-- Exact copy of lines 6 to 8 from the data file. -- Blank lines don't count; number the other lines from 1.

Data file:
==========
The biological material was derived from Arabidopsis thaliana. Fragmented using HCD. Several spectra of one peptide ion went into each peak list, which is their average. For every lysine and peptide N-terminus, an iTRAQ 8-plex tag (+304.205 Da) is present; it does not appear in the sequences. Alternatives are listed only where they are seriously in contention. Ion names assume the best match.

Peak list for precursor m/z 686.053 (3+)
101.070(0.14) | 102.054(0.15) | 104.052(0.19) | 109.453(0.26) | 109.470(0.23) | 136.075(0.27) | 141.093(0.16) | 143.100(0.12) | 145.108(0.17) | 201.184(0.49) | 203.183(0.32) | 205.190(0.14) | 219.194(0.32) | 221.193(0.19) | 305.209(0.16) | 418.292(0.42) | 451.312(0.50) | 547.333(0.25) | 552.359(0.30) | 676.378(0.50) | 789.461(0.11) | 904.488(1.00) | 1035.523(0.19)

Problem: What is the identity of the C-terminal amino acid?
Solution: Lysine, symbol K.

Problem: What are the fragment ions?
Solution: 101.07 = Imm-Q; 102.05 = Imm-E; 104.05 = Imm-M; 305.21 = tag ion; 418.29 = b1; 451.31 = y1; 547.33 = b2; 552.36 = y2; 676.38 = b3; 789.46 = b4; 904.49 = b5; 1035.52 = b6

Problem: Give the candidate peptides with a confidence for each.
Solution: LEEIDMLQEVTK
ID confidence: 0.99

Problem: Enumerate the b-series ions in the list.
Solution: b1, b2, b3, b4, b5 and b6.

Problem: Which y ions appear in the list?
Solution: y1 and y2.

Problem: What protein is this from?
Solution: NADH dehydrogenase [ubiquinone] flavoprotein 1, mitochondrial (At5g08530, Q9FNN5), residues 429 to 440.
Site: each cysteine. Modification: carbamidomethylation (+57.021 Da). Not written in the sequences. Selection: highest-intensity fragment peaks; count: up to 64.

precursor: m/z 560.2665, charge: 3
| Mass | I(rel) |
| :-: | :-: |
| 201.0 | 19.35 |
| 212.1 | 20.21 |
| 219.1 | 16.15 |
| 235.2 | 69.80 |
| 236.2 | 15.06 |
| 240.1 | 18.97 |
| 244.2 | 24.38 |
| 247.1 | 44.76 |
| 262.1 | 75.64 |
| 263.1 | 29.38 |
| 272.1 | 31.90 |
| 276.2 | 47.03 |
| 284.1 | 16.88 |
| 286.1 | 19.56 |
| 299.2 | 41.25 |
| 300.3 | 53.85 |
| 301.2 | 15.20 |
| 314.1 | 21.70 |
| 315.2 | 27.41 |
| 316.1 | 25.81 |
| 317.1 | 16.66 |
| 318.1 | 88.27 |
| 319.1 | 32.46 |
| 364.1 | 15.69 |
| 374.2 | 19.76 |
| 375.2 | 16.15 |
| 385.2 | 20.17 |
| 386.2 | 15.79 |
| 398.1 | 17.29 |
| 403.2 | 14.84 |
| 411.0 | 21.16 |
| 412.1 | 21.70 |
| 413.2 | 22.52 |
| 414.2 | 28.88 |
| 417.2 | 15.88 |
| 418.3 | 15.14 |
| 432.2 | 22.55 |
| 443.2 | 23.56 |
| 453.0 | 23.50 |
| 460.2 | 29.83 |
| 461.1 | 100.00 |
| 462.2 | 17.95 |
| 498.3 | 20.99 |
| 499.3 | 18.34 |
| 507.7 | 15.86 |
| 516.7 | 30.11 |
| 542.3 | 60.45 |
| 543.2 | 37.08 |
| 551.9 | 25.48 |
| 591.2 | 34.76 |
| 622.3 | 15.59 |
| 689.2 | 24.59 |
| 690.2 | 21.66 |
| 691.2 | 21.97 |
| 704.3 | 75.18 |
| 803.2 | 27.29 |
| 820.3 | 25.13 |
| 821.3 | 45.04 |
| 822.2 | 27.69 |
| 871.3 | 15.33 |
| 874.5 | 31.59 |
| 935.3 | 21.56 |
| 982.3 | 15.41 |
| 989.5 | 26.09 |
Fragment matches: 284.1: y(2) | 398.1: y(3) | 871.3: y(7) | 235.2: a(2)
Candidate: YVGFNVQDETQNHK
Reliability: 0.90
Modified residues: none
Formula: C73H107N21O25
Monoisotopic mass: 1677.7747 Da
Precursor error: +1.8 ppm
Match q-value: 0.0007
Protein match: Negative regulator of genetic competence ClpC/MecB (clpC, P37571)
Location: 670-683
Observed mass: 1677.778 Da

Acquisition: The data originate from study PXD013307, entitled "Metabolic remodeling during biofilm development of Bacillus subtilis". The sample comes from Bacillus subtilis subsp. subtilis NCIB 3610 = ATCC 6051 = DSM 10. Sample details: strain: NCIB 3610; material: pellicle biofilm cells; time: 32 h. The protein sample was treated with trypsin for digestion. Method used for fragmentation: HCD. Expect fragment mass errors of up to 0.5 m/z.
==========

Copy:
Problem: What are the fragment ions?
Solution: 101.07 = Imm-Q; 102.05 = Imm-E; 104.05 = Imm-M; 305.21 = tag ion; 418.29 = b1; 451.31 = y1; 547.33 = b2; 552.36 = y2; 676.38 = b3; 789.46 = b4; 904.49 = b5; 1035.52 = b6

Problem: Give the candidate peptides with a confidence for each.